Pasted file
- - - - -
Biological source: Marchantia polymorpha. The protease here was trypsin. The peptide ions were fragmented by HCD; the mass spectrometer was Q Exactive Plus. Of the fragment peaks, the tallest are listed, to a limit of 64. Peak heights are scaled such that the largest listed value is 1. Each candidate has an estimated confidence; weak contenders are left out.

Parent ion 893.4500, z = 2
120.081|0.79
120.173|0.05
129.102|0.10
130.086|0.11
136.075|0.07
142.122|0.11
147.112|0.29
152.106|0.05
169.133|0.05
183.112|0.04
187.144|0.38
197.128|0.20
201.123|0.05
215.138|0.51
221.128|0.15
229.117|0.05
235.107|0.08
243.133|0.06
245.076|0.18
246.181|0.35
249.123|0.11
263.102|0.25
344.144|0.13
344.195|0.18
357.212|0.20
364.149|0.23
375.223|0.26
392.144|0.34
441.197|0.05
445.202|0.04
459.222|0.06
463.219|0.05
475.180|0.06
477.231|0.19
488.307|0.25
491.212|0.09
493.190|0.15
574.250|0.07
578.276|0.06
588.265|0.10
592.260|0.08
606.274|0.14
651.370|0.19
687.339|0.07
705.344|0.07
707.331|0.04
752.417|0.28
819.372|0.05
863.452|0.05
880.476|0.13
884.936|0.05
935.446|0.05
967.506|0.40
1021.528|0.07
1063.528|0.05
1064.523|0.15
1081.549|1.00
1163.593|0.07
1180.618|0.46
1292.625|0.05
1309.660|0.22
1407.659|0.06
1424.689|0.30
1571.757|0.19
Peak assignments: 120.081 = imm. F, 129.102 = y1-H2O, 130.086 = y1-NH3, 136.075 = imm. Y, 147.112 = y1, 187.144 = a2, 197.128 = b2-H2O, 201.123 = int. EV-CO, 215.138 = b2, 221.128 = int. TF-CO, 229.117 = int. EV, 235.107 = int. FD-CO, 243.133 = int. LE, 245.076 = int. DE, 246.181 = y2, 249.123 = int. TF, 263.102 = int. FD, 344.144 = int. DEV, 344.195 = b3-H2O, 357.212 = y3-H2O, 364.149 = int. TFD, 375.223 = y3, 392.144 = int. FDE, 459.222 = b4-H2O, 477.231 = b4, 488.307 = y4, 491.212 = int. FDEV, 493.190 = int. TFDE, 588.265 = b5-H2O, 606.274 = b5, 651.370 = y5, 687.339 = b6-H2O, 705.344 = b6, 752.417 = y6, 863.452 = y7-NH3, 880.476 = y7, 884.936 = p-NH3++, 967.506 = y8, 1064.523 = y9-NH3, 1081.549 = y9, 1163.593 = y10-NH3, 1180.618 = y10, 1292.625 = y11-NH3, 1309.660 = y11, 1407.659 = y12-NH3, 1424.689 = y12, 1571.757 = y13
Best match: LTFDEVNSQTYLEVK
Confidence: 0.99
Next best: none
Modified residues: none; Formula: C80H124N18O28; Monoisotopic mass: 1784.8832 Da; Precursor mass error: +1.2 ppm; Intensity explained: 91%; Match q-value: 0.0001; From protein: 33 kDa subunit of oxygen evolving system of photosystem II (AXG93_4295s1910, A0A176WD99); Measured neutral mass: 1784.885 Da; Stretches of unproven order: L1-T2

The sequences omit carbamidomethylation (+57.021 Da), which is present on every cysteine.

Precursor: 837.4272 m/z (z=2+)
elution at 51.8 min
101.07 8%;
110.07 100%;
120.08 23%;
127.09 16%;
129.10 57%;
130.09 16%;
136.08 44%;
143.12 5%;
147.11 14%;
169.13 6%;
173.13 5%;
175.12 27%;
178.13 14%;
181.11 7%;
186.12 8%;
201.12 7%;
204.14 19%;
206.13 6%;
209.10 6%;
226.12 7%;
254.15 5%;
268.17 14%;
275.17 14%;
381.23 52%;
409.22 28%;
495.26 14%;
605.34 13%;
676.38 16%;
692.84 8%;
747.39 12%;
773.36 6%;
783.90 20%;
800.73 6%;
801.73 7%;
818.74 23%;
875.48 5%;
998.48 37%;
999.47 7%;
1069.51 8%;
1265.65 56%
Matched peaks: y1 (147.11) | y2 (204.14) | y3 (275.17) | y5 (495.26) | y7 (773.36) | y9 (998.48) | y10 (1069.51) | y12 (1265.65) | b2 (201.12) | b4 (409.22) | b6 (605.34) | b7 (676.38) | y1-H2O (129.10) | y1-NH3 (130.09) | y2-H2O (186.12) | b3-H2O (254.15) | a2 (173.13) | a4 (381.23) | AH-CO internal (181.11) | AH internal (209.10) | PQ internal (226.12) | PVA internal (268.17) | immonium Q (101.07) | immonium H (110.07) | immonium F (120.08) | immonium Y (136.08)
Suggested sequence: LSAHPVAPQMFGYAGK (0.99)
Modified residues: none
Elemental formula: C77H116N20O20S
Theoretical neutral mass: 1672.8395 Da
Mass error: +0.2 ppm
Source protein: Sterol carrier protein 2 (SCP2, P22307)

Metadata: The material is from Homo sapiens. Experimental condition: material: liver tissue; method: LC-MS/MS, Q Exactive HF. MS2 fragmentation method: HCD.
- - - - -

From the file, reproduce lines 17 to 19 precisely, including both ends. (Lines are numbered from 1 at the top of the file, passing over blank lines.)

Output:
221.128|0.15
229.117|0.05
235.107|0.08